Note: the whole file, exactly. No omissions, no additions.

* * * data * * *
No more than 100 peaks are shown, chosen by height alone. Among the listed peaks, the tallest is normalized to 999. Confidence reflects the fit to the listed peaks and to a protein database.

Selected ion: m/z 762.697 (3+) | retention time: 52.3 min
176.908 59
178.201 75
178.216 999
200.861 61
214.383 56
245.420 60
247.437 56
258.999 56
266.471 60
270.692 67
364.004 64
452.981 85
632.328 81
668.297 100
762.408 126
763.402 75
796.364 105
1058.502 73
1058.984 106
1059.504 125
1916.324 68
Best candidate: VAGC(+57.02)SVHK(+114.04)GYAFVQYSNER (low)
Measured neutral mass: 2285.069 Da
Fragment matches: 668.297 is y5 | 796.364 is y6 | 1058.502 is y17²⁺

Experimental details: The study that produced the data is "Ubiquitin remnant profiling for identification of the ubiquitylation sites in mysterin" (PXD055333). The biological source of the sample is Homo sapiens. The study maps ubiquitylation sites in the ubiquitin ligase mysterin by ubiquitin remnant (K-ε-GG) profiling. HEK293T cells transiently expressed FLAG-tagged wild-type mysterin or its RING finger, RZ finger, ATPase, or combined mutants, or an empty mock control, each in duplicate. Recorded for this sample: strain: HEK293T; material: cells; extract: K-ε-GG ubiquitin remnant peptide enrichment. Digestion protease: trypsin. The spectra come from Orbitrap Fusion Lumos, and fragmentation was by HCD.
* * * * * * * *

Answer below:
No more than 100 peaks are shown, chosen by height alone. Among the listed peaks, the tallest is normalized to 999. Confidence reflects the fit to the listed peaks and to a protein database.

Selected ion: m/z 762.697 (3+) | retention time: 52.3 min
176.908 59
178.201 75
178.216 999
200.861 61
214.383 56
245.420 60
247.437 56
258.999 56
266.471 60
270.692 67
364.004 64
452.981 85
632.328 81
668.297 100
762.408 126
763.402 75
796.364 105
1058.502 73
1058.984 106
1059.504 125
1916.324 68
Best candidate: VAGC(+57.02)SVHK(+114.04)GYAFVQYSNER (low)
Measured neutral mass: 2285.069 Da
Fragment matches: 668.297 is y5 | 796.364 is y6 | 1058.502 is y17²⁺

Experimental details: The study that produced the data is "Ubiquitin remnant profiling for identification of the ubiquitylation sites in mysterin" (PXD055333). The biological source of the sample is Homo sapiens. The study maps ubiquitylation sites in the ubiquitin ligase mysterin by ubiquitin remnant (K-ε-GG) profiling. HEK293T cells transiently expressed FLAG-tagged wild-type mysterin or its RING finger, RZ finger, ATPase, or combined mutants, or an empty mock control, each in duplicate. Recorded for this sample: strain: HEK293T; material: cells; extract: K-ε-GG ubiquitin remnant peptide enrichment. Digestion protease: trypsin. The spectra come from Orbitrap Fusion Lumos, and fragmentation was by HCD.